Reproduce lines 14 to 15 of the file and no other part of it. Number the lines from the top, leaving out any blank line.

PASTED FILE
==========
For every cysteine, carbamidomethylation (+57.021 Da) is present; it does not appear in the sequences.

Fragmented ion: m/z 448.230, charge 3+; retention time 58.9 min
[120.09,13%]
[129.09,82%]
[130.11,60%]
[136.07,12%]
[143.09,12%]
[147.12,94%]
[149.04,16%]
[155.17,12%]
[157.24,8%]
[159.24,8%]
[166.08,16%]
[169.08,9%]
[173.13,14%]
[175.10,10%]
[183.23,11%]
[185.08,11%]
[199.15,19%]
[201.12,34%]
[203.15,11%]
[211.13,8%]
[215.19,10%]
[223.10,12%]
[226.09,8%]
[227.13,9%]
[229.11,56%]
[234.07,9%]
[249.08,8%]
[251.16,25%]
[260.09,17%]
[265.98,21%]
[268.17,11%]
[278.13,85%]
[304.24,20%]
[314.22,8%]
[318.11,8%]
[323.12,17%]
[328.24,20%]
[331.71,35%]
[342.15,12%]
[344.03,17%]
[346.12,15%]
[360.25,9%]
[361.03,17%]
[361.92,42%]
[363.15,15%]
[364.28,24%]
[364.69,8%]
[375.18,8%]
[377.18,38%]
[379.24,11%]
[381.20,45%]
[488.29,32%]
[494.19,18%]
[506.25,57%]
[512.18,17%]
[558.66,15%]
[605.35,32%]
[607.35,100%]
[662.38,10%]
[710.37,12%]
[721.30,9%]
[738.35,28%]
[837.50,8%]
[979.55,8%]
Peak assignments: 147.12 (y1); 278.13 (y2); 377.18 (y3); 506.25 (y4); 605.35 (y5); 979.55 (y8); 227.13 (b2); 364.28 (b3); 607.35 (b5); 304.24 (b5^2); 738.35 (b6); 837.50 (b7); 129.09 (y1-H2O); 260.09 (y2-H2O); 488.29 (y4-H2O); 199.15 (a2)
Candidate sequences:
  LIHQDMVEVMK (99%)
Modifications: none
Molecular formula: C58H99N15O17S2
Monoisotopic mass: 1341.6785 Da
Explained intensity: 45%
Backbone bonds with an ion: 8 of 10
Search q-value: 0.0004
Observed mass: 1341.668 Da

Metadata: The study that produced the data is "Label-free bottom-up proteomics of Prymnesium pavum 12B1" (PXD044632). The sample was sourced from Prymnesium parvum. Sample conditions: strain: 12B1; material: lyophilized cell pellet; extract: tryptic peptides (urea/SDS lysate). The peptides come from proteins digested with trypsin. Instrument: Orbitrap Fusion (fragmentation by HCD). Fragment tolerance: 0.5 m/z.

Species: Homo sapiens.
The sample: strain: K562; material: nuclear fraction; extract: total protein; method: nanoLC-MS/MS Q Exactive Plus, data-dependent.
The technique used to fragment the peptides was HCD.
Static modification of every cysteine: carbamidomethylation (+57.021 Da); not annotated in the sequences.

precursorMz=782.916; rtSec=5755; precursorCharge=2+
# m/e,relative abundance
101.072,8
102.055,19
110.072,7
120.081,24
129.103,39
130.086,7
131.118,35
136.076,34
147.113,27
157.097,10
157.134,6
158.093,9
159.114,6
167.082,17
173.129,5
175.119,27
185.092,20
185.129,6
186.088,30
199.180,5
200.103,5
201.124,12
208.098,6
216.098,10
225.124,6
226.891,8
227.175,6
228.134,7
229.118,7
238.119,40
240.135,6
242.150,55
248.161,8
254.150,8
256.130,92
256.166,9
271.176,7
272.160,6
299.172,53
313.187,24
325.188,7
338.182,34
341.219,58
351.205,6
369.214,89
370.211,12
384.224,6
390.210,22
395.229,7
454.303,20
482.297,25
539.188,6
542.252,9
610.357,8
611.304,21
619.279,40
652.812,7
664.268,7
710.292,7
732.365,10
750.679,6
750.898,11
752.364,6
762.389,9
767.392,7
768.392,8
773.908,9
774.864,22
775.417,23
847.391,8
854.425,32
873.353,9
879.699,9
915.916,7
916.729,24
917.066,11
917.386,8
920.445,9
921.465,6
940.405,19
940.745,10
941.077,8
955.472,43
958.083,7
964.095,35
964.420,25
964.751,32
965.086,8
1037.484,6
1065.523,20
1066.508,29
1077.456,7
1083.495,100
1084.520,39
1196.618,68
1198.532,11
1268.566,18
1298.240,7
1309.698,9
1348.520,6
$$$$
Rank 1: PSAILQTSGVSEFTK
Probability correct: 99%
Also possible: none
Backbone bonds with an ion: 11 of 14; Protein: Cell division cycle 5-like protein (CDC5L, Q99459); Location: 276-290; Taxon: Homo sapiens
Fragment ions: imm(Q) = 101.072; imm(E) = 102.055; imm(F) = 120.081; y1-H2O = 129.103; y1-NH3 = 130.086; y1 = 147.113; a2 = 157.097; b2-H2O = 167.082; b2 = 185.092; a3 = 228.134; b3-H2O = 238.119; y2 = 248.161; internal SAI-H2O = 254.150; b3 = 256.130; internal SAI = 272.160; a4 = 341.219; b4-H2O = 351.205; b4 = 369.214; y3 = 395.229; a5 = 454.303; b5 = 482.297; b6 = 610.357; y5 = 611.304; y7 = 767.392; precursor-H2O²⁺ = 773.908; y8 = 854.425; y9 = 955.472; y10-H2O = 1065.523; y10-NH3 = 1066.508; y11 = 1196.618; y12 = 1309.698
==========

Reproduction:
[169.08,9%]
[173.13,14%]